Babies experience a number of emotions during the first year, including fear, anger, jealousy, curiosity, joy, and love. The importance of these emotional experiences for overall development cannot be overestimated. Stressful and traumatic experiences in infancy show up as physical changes in brain structure as well as problems with attention regulation, self-control, and learning (Shore, 1997, pp. 28–29). You can reduce stress for babies by giving them time to get to know you before approaching them directly. You can avoid power struggles with toddlers by ignoring lots of little things.
Psychiatrist Stanley Greenspan (1997) argues that early emotional experiences are the foundation from which intelligence, morality, empathy, and self-reflection grow. According to Greenspan, each child must successfully pass through six developmental levels or stages:
- Babies learn to organize physical sensations and regulate their reactions to those sensations.
- They develop the ability to feel intimate connections with others.
- They develop intentionality or the ability to behave in purposeful, organized ways.
- They learn to read the intentions and expectations of others.
- They use ideas to express emotions.
- They become able to think about feelings and interactions with others (pp. 42–85).
Temperament refers to the general way people respond to experiences, beginning in earliest infancy. It includes characteristics such as the intensity and duration of reactions, the tendency to approach or avoid new things, mood, perseverance, and distractibility. Many babies fall into one of three distinct temperament groups: flexible, fearful, or feisty. Flexible children adapt easily to their environments and make few demands on caregivers. Fearful children are slow to warm up and react with hesitation to changes in their surroundings. Feisty children express their strong likes and dislikes in unmistakable terms. These variations in temperament occur in all children—those children with disabilities and those without disabilities. The expectation that children with Down's syndrome have happy, easy-going temperaments, for example, is a stereotype that is not supported by evidence from research (Pelco & Reed-Victor, 2003, p. 3).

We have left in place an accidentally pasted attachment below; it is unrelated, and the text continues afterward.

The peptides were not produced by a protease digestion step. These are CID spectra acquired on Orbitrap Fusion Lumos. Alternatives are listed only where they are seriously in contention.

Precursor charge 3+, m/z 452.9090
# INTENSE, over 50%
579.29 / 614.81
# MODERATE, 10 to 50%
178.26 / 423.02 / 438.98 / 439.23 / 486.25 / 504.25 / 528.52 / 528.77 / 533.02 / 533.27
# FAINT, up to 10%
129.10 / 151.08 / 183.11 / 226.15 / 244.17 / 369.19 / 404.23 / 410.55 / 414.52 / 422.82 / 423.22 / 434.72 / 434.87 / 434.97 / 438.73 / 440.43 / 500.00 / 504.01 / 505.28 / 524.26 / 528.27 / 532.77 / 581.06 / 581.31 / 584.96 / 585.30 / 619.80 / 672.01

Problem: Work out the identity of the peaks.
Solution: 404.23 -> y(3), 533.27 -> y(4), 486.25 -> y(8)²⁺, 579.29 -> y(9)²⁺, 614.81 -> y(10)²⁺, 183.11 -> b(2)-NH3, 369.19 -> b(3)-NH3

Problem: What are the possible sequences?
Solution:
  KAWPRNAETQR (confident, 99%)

Understanding temperament is basic to understanding behavior, which is an essential component of guidance. Armed with this understanding, adults can think of ways to make the environment more comfortable for the very active child, for example, or for the child who is extremely sensitive to frustration. In addition, adults can help children develop strategies for managing their own impulses.
Occasionally an adult's temperament makes it difficult to relate well to a particular child. Generally, however, adults can adjust their interactions according to a child's temperamental needs. Feisty children need gentle guidance to learn acceptable ways of expressing their strong desires. Fearful children need calm support to try new experiences. It is important for caregivers to make sure that flexible children get adequate attention and don't get overlooked because they are so undemanding. Whether adjusting the environment, fine-tuning your own interactions, or teaching the child to use coping strategies, the basic idea is to improve the “goodness of fit” between child and environment to facilitate positive development (Chess & Thomas, 1996).